by Kofi Ayim

African Town, located four miles north of Mobile, was once known for its vessel building by the Meaher brothers. It also became an abode for the last known African slaves from Western Africa. The Meaher brothers partnered with a Captain Bill Foster in the lucrative slave trading business. Captain Foster gathered some Northern sailors and sailed clandestinely on his vessel, the Clotilde to Whydah.
This king of Dahomey, notoriously known to “Live by war and Slavery” had formed a ruthless battalion of mainly amazon women warriors to raid weaker and unsuspecting neighboring states. The tribes of Togo, locatd within walking days from Dahomey became regular prey to the king of Dahomey. The Dahomey king, in his characteristic bullying way had demanded half of farm produce from the king of Togo. The latter refuses and the former attached. Among the captured was Cudjo, later known in life as Kujjo Lewis.
He was a Togolese tribe whose king was called Adbaku (Ibaku). Cudjo and others were marched shackled in chains for about two weeks through Eko, Adache and to Whydah where they were kept in a holding cell for two weeks. One hundred and sixteen slaves sold for between fifty and sixty dollars ended up in the dark, closed belly of the Clotiled en route to the United States. After almost two weeks of sailing, the slaves were allowed and helped on deck “to stretch.” “We looked and looked and looked and we saw nothing but water. When we come from (which direction) we do not know, where we go we do not know,.”
Cudjo said. According to Cudjo, on the twentieth day of the journey, Captain Foster apparently spied on something that made him uneasy. He ordered the sails down, threw out the anchors ans commandeered the slaved back into the holding hold. Voyager came to a standstill till dark. Food was sparse, and water was dispensed twice a day. Cudjo summed up the little water given them as “Oh Loi! Oh Loi! We so thirst! Dey gis us leetle water twelve hours. Oh Loi! Oh Loi!” With a view of the Mississippi Sound and close to Mobile Bay, the Clotilde was dismasted to ensure maximum “hiding” from interested but unwanted and unwelcome parties. After seventy days at sea from the Slave Coast, Captain Foster reached Mobile on a Sunday morning in August 1859.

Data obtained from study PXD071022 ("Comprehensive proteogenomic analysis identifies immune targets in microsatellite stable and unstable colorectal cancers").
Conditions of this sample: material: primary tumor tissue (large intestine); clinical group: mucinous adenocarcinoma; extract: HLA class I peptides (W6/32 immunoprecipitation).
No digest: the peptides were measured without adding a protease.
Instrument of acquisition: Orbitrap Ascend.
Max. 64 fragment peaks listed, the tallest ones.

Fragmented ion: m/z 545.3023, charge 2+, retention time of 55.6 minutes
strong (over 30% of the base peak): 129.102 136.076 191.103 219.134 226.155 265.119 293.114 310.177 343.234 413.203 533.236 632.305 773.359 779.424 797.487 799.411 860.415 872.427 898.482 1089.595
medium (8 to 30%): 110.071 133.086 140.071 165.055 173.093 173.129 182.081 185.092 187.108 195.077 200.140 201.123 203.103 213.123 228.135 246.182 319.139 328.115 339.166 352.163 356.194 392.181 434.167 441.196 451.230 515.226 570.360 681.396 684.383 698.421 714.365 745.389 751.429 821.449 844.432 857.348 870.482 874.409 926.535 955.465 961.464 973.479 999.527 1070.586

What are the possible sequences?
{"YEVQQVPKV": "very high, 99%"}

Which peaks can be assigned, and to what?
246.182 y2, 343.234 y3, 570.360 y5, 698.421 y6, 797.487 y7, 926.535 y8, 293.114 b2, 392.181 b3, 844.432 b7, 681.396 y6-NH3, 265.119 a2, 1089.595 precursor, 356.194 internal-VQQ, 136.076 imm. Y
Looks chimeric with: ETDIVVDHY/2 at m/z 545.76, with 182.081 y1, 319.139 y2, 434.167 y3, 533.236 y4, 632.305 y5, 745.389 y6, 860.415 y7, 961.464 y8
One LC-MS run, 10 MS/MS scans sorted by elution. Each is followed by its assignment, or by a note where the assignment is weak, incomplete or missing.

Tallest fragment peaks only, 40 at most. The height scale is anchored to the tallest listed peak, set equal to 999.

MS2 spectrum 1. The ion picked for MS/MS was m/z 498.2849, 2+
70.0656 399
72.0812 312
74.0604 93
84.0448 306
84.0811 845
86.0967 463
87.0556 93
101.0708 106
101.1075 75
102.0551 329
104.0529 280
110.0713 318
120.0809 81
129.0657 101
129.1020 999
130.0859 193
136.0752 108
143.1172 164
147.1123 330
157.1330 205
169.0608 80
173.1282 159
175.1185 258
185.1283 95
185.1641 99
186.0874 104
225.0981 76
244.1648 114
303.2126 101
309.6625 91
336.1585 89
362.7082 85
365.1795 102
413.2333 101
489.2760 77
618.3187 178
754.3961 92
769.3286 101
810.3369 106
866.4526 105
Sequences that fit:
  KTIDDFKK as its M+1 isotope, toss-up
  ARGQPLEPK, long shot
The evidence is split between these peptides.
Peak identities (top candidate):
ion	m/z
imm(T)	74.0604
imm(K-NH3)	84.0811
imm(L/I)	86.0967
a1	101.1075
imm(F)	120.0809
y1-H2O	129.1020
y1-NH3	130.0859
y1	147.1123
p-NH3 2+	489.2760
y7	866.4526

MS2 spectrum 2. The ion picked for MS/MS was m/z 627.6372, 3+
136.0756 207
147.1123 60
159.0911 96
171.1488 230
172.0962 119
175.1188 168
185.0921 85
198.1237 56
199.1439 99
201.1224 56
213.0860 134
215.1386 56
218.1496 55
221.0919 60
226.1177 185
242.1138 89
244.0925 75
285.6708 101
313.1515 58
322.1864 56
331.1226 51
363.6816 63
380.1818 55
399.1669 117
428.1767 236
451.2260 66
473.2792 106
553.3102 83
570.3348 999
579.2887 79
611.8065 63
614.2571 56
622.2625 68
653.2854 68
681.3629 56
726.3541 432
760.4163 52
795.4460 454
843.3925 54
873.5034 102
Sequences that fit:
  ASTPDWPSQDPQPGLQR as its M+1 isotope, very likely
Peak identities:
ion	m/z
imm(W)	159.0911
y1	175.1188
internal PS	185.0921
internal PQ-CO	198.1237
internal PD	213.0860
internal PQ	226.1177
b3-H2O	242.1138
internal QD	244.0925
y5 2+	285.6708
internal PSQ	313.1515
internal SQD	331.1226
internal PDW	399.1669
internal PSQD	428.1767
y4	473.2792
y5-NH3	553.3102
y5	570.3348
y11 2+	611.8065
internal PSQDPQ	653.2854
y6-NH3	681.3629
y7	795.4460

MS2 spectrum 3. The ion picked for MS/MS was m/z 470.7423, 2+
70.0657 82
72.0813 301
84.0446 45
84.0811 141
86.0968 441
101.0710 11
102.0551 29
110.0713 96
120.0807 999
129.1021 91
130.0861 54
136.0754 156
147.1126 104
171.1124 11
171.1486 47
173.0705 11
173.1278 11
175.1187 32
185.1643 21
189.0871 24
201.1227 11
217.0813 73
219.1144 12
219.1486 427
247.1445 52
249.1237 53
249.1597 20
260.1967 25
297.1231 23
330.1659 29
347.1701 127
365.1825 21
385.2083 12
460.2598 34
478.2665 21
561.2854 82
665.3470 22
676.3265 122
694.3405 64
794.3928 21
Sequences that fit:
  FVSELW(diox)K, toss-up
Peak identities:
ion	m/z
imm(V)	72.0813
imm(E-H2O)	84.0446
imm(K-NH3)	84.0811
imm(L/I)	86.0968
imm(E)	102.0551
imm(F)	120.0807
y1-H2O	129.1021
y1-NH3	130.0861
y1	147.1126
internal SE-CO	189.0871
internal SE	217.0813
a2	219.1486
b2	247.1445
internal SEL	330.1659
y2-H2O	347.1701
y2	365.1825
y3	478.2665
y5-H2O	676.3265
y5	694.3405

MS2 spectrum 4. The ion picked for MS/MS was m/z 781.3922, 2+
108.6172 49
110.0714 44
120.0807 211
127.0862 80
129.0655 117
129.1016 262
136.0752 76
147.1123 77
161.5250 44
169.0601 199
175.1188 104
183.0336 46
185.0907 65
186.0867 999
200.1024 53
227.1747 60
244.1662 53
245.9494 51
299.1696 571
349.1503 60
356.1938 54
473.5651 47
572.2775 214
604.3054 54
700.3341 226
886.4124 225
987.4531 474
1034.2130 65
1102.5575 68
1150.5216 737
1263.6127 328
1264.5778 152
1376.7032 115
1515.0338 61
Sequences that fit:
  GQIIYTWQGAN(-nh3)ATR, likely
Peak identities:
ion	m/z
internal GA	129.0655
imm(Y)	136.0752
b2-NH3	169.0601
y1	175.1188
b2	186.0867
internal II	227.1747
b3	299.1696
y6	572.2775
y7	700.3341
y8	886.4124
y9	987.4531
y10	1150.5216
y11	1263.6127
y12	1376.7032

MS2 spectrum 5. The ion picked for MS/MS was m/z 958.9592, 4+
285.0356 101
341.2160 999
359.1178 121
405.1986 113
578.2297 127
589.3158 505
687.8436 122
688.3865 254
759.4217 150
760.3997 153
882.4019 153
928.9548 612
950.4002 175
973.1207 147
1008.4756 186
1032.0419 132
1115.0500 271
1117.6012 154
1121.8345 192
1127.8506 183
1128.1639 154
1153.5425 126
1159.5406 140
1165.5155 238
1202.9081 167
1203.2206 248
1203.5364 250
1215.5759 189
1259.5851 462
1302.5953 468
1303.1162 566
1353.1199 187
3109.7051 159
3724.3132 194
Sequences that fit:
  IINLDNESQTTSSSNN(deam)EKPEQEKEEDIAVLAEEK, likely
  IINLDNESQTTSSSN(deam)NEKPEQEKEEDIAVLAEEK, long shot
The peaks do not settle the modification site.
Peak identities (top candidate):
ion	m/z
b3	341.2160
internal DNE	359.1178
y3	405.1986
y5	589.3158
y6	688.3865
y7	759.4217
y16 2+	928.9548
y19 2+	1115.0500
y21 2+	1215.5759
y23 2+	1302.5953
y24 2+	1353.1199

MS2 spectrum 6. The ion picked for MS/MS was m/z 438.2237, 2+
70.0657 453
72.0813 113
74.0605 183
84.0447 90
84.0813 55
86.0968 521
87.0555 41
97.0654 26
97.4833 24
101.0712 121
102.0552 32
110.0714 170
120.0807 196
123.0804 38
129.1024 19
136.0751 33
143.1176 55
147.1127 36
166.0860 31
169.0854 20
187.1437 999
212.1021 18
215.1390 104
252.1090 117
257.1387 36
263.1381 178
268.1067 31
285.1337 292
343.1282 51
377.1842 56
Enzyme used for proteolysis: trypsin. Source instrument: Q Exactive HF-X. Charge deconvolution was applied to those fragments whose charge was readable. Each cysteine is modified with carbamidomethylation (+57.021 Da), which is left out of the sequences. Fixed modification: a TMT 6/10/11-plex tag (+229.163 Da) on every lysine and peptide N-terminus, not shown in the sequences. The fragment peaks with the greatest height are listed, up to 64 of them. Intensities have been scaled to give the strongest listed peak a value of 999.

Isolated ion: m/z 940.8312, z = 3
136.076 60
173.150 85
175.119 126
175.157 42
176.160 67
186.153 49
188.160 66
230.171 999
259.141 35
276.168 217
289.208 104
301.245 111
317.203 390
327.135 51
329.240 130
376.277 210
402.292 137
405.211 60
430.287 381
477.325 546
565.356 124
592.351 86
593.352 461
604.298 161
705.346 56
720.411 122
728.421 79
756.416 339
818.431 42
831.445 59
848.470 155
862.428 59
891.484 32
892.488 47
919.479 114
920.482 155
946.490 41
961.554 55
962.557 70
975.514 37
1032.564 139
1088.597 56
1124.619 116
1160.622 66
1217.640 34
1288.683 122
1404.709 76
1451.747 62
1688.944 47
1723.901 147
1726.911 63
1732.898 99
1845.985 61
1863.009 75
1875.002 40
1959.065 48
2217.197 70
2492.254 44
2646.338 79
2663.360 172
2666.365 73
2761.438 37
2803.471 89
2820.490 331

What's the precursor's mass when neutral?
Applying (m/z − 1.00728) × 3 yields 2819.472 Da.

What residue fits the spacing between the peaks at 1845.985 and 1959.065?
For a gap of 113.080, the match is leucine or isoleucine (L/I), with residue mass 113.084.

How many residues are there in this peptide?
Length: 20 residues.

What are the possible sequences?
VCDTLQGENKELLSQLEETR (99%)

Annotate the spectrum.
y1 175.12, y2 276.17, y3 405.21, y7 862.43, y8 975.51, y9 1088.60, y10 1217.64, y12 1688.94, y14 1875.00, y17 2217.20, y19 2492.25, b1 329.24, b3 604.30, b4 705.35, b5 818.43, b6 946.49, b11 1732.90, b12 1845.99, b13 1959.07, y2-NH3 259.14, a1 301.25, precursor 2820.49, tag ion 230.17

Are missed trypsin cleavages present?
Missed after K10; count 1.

Under cover of darkness, a tug towed the Clotilde to “safety,” “the last slave shift was at the end of its voyage.” Meandering and avoiding authorities, the Clotilde was taken directly to Twelve Mile Island, and quietly and under darkness transferred to the R. B Taney upon the Alabama River and to the plantation of John Dabney below Mount Vernon. For eleven days, the slaves shuffled at Dabney’s place, until the steamer, the commodore ferried them to Burns Meaher’s plantation at the Bend in Clark County. Potential buyers heard of the new arrivals. As they were being sold some wept and shouted “Ele, Ele! Home, Home!” Some were sold and sent to Selma. Captain Meaher took himself thirty two slaves, (16 men and 16 women), Captain Burns Meaher 10 (Five men and Five women), Captain Bill Foster ten, Captain Tim Meaher about eight. After war broke out, the slaves were taken to the Meaher settlement at Magazine Point, the part they settled now became known as “African Town.”
After Emancipation the Africans wanted to go back to their country but had no means. Cudjo one day philosophized to his former master, “Captain Tim, you brought us fromour country where we had land and home. You made us slaves. Now we are free, without country, land or home. Why don’t’ you give us a piece of this land and let us build ourselves an African Town? But the Captain did not oblige. Cudjo and his people bought property from Meaher without concession.
They started building their community and selected Gumpa, the African Peter and Jaybee as community leaders. Gumpa was indeed a relative of the Dahomey king, who was inadvertently sold together with Cudjo and others. (Gumpa used to tell of his experience “my people sold me and your people bought me”). The free Africans gradually assimilated into the African American community.
They built a church, “the African Church” later to be called the “Old Land Mark Baptist Church”. Eventually, Cudjo was glad he came to America because he found the true God in America. At about ninety years in 1972, Cudjo had all but three of his teeth.
The last eight of the one hundred and sixteen Africans were:
Abache (Clara Turner); Manachee (Kitty Cooper); Shamber; Kanko (who married Jim Dennison, a previous slave of Captain Meaher); Zoomer (of a Togolese tribe); Polute; Cudjo; and Orsey (or Orsta) Keeby.

This story, originally narrated by Cudjo to Zora Neale Hurston appeared in the Journal of Negro History as “Cudjo’s Own story of the last African Slaver”.

Dahomey is present day Benin in West Africa, where most Haitians originated from.

This article was previously published
in Amandla February 2010

Posted by on Feb 14 2016. Filed under Community News. You can follow any responses to this entry through the RSS 2.0. You can leave a response or trackback to this entry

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